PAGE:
Japanese Legend

In Japanese Raijin (雷神) is also called kaminari sama 雷様, raiden sama (雷電様), narukami (鳴神), and raikou (雷公) and there is a Japanese legend that says he saved Japan from a Mongolian invasion in 1274. Imagine Raijin sitting on a cloud and bombarding the army by throwing lightning arrows down at them until they turned tail and fled.

It’s interesting that while these two aren’t originally Buddhist in origin, they were added to the One-Thousand Armed Kannon, or the Senju Kannon’s 28 attendants, called Nijuuhachi Bushuu (二十八部衆).

Separation of Buddhism and Shintoism

Now, what’s even more interesting than that is how in Japan back in the day, Buddhism and Shintoism were quite friendly. That is until then the new Meiji government enacted a law called the Shinbutsu Bunri (神仏分離), the separation of Buddhism and Shintoism in 1868.

Before this law you could have a temple or shrine used for both religions and it was cool. Shinto gods were thought to be manifestations of Buddhas and everyone held hands and kumbaya, fine. But then nationalism rose its nasty little head and Buddhism was thought to be this outside religion, which it was, and bad, which it wasn’t, and a wave of anti-Buddhism swept over the country. Hundreds and hundreds of temples were closed, land seized, sacred texts and statues destroyed, and monks told to become Shinto priests or else. It’s said this wasn’t strictly ordered by the government, but kind of implied and everyone just went along with it. I know horrible, right?

A bit of good news was that in 1873 the government admitted it’s attempt to stamp out Buddhism failed. One reason might be that Buddhism handled funerals, and all the ceremony and rites around them. People couldn’t simply give that up. So the laws became a little more relaxed.

So it’s interesting to see how the two religions kind of merge and borrow from each other sometimes. An example being, These two gods of thunder and wind who traveled from India, through China, then landed in Japan, were added to the Kannon’s attendants — Kannon being of the Buddhist tradition — and also, deeply rooted in Shinto.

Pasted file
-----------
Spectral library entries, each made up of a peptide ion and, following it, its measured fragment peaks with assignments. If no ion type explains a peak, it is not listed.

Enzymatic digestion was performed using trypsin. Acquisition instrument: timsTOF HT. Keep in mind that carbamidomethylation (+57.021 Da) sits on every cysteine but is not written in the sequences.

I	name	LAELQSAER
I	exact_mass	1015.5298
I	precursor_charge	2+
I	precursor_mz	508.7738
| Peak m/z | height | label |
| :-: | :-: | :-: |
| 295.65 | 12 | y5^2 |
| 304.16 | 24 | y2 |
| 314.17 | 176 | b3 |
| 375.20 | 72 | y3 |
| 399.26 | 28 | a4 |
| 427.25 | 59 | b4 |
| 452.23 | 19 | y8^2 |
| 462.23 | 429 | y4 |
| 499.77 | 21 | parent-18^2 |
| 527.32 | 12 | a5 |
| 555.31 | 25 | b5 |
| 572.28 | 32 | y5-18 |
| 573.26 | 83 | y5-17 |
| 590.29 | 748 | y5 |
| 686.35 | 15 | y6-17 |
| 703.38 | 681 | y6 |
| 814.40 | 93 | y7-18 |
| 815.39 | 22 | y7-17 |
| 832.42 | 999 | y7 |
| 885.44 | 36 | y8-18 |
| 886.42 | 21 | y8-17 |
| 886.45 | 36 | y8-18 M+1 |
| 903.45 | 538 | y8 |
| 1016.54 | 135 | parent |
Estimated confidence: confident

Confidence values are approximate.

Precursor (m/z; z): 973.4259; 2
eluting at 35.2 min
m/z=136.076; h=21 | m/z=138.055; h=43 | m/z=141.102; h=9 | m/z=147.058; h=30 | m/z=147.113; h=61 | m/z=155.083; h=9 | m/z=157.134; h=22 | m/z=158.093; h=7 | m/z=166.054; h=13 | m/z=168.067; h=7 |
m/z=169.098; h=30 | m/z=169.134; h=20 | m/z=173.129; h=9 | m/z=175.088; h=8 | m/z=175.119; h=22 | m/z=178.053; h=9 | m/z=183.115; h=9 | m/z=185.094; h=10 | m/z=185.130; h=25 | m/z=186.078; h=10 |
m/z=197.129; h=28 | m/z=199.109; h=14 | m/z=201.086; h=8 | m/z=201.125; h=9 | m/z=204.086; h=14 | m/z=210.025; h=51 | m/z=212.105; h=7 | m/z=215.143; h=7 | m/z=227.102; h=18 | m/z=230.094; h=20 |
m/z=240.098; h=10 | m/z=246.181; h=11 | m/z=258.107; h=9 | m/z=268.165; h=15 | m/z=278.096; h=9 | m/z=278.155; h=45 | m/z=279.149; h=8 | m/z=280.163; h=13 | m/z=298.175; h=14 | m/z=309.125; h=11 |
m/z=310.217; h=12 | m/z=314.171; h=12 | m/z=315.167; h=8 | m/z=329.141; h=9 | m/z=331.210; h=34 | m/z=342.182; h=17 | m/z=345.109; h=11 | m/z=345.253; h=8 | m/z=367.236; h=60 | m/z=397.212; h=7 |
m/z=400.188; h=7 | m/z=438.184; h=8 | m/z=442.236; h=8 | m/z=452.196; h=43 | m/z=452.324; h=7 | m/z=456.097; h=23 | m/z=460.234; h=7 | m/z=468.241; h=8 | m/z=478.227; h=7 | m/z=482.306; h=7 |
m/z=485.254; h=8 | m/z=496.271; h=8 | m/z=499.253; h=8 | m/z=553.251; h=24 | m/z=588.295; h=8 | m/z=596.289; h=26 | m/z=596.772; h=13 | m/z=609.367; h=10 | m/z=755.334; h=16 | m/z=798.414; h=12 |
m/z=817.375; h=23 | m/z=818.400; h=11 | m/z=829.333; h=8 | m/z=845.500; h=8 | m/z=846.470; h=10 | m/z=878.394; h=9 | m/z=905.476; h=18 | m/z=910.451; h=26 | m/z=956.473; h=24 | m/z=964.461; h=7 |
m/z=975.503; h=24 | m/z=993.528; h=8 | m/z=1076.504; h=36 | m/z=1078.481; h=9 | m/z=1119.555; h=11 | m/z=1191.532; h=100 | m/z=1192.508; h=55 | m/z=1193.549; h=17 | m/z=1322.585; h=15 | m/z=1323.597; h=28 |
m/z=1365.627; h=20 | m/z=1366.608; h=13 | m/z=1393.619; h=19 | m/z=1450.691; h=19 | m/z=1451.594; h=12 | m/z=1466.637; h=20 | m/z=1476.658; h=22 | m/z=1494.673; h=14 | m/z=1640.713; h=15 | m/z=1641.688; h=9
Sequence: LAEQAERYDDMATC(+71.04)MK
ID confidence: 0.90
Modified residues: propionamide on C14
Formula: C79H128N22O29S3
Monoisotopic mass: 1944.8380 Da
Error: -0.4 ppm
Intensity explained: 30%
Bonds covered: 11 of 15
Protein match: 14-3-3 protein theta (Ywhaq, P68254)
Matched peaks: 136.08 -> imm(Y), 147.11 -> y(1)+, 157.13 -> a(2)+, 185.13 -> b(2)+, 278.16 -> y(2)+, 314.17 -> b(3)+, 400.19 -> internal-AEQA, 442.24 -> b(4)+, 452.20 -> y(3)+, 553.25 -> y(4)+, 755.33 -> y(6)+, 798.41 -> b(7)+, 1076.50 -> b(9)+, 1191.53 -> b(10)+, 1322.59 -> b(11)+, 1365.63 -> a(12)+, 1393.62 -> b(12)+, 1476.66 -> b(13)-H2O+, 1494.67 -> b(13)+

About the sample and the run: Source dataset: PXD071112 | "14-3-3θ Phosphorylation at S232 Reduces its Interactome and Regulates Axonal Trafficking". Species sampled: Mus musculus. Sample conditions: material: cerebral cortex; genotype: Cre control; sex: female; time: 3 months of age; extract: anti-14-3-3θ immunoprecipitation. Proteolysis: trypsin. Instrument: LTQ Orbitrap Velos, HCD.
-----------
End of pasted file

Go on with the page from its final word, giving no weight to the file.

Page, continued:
Shinto Origin

You can find the tale of them being some of the oldest Shinto gods. You see, it’s a very long and very strange story, but the gist of it is: the Shinto god Izanagi went to a place called Yomi to retrieve his dead wife, whom he found rotting and covered in maggots and monsters. He was like nuh uh, sufficiently repulsed. This made the dead Izanami furious. So she gets up along with a few of the monsters that had been birthed from her decaying corpse and chases after him. Izanagi manages to block the entrance to Yomi, but not before a couple of those demons escape. Who escaped? Why Fujin and Raijin, of course. Isn’t that great?


So next time there’s a thunderstorm, just imagine Raijin and Fujin up there, pounding on drums and squeezing a bag full of wind. Oh, and also, let me leave you with a superstition: in Japan it’s believed that if you hear thunder you have to hide (put your hands over) your belly button or else Raijin will swoop in and steal it!

There are two thoughts about why this superstition started. One, that when the weather turns bad, the temperature falls, and if you have your belly sticking out you might catch a cold, so hide your belly button. Two, that if you’re outside and it’s thundering and lightninging if you curl up, thus hiding your belly button, it will make you small and less likely to get struck by lightning. That’s what I read.

Okay, I’ll leave you here today.

Thank you so much for listening, stay safe and well, and away from Fujin and Raijin, else they steal your belly button, and I will talk to you again in two weeks.

Bye bye


Intro and outro music by Julyan Ray Matsuura.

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About The Uncanny Japan Podcast

Speculative fiction writer, long-term resident of Japan and Bram Stoker Award finalist Thersa Matsuura explores all that is weird from old Japan—strange superstitions, folktales, cultural oddities, and interesting language quirks. These are little treasures she digs up while doing research for her writing.